But No Plans Final For Glendale
Rumors that a homeless shelter may be coming to the site of a long-vacant industrial building in Glendale have angst among community activists over the last week, and a local lawmaker has already come out in opposition of any such plan.
The site in question, located at 78- 16 Cooper Ave., is a nearly three-acre property zoned for manufacturing purposes, though according to area residents, the location has been inactive for an extended period of time. The property was listed on a real estate site as being nearly three acres in size and on the market for over $12 million.
Speculation about the site’s future use grew over the last week among Glendale residents through the social media website Facebook. One such posting to the Glendale Civic Assocaition’s (GCA) page stated that a deal was near to create “a 140 apartment shelter for evicted tenants and just released prisoners. They are looking to put this building with armed guards and security on Cooper Avenue- where the underpass is.”
The rumor was investigated by the office of City Council Member Elizabeth Crowley, who addressed it in an email sent last Thursday, Aug. 9, to constituents and forwarded to the Times Newsweekly.
Crowley stated that she reached out to the owner of the Cooper Avenue site-Michael Wilner of Wilner Realty Management LLC-and learned that “he had indeed been in contact with a not-for-profit agency that runs homeless shelters.” The identity of the organization was not disclosed by Wilner, she noted.
No agreement has been reached as of press time and the property remains available “to interested buyers,” the lawmaker pointed out. The Department of Homeless Services (DHS), which oversees shelters for homeless individuals in New York City, also indicated that it has not received any kind of proposal for such a shelter at the Glendale location.
On Tuesday, Aug. 14, Crowley’s chief-of-staff, Lydon Sleeper, issued a follow-up statement reiterating that “No group looking to build a homeless shelter has contacted any city agency, including our office.”
“We know a group that runs other shelters in the city has reached out to the owner, but I want to be clear, the Council member does not support any attempt to put a multiple dwelling shelter on Cooper Avenue and will do everything in her power to prevent it from opening,” Sleeper stated. He added that Crowley “has been pushing for that space to be a recreation and community center that serves the public and we will keep pursuing that with the city and the community.”
The defunct warehouse, which was previously a textile mill, is zoned under M1-1 regulations, restricting its use for industrial and manufacturing purposes. Any proposed residential uses for the property will require a zoning change, which is subject to the city’s Uniform Land Use Review Process that comes before Board 5, Queens Borough President Helen Marshall, the City Planning Commission and the City Council.
“However, the land use law for hotels in this zone, and unfortunately, the city has allowed the use of shelters for this zone before,” Crowley added in her original email. “But to give an occupancy certificate to a shelter in this location would be an inaccurate manipulation of the law and should be stopped.”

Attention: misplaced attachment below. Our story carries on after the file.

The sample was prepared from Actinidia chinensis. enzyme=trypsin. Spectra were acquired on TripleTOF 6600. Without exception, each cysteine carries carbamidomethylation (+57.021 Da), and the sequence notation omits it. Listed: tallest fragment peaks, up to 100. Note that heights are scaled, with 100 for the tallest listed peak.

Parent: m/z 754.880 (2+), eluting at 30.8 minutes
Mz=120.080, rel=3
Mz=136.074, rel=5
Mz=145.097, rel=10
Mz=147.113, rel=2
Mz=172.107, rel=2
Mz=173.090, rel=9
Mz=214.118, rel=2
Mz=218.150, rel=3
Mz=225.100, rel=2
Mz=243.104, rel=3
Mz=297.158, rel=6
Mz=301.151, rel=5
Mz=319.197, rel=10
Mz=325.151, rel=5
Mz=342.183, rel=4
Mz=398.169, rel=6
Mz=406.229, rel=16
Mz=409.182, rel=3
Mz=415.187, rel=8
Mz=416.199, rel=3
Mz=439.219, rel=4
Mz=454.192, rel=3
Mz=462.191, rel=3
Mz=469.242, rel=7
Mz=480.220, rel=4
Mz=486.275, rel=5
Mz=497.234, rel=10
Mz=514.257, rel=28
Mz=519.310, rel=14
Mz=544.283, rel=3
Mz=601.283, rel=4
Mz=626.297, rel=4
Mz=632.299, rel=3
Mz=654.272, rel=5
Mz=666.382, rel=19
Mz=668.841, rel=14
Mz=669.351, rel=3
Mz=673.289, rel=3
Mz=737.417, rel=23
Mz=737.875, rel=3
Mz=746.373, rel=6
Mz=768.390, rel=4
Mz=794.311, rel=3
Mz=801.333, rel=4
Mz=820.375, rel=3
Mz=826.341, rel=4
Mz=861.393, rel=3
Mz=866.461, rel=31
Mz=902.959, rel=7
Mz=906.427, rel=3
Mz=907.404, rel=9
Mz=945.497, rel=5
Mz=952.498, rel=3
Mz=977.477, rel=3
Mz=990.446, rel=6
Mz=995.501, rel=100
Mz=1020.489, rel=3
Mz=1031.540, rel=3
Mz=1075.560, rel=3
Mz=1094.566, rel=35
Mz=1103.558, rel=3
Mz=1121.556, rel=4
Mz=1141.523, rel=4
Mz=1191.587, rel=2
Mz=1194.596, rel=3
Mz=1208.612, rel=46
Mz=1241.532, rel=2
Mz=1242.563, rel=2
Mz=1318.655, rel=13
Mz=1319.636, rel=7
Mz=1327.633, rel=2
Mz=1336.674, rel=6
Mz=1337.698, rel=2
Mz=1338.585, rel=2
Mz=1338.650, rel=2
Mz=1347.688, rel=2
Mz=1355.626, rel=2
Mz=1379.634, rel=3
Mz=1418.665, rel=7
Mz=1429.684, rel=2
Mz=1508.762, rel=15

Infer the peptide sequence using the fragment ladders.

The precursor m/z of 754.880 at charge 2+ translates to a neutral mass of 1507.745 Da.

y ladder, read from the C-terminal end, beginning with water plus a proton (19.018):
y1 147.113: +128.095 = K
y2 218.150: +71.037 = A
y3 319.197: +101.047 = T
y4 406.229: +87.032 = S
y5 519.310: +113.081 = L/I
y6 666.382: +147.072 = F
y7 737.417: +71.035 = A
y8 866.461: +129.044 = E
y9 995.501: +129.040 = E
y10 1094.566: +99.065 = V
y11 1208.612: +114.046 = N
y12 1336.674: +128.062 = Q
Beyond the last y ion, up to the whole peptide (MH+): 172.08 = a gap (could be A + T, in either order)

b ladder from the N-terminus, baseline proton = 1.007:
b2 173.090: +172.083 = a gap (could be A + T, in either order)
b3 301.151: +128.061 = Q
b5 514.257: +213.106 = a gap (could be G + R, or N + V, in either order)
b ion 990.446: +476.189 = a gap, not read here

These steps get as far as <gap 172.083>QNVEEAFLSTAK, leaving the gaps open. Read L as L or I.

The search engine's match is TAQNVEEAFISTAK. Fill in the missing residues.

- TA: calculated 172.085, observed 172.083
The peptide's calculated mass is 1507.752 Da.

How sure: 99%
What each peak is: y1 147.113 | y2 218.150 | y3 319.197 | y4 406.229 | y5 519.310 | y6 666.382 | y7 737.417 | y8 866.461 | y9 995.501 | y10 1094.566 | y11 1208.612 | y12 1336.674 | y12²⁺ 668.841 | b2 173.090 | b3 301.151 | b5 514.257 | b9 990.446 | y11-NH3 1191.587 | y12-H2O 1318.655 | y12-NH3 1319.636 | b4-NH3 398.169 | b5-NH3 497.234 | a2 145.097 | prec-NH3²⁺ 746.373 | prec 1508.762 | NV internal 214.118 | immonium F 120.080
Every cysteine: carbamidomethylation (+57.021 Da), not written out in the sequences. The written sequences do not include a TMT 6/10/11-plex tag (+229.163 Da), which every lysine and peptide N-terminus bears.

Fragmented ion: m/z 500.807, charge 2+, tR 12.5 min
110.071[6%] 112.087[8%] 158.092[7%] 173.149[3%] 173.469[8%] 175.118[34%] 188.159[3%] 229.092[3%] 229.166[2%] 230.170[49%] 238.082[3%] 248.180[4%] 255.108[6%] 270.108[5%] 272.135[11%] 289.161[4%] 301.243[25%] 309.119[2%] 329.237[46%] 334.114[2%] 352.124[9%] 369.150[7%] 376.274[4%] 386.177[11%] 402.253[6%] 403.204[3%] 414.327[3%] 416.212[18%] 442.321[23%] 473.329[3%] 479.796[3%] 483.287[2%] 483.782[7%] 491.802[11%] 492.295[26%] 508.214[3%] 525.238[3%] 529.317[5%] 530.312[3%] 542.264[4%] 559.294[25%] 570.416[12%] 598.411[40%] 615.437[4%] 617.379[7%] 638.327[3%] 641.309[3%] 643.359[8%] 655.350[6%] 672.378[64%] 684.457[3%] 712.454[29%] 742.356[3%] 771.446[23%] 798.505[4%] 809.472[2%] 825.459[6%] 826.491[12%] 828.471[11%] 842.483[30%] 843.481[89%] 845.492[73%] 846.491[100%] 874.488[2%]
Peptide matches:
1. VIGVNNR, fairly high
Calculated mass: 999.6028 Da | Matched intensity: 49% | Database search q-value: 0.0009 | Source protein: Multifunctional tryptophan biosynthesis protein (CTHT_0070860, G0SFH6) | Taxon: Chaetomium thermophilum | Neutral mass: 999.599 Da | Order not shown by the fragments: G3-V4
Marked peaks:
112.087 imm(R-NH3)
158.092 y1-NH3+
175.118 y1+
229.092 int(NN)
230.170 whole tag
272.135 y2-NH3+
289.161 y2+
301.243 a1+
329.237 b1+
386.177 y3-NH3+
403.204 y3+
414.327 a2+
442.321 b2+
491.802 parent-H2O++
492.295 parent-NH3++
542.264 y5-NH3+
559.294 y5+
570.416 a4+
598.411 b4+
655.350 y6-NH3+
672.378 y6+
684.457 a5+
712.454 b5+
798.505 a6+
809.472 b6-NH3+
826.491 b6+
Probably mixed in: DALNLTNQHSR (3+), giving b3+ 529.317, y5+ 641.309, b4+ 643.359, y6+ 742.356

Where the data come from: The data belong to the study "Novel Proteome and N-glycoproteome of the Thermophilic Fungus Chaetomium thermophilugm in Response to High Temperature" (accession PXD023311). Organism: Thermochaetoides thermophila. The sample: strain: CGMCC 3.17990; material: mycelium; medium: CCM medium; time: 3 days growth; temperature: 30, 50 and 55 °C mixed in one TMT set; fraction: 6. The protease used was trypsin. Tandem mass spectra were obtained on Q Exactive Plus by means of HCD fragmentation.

Board 5 Chairperson Vincent Arcuri told the Times Newsweekly last Thursday that there are concerns among local business and property owners about the potential impact a homeless shelter would have upon the area. The former factory is located adjacent to the Artistic Stitch sports and recreation center, which is set to open later this summer, and is less than a half-mile from The Shops and Atlas Park.
Gary Giordano, Board 5 district manager, told this paper in a phone interview last Friday, Aug. 10, that “In my opinion, any location as big as” the Cooper Avenue site “for a homeless shelter is just too overwhelming for a community. It’s just too much for a neighborhood.”
He also noted that there are environmental questions about the location since it is located in what was once a heavily-industrial part of the neighborhood. Remediation measures had been enacted over the years to remove underground contamination from other nearby properties in the area, including the former Kliegman Brothers dry cleaning business located at 76-01 77th Ave.
It is not known if the Cooper Avenue location is contaminated, but the site would be subject to an environmental review if development is proposed for the location.
Kathy Masi, president of the GCA, told the Times Newsweekly that she and other community activists were taken aback by the rumor.
“As upset as we are about the thought of this type of facility being built, I’m equally upset that we didn’t get advanced notification from a single elected official,” she said. “They had to know about it. They all seem to have an opinion on the man that owns the property. Obviously he’s not a stranger.”
Masi stated that she is organizing a petition drive calling on local lawmakers to be vigilant regarding the situation with the Cooper Avenue site while also making it clear that the community is opposed to any homeless shelter plan for the location.
“What needs to be done is that all the electeds and the civics have to join together,” she added. “The communities have to watch out, open their eyes and be vigilant.”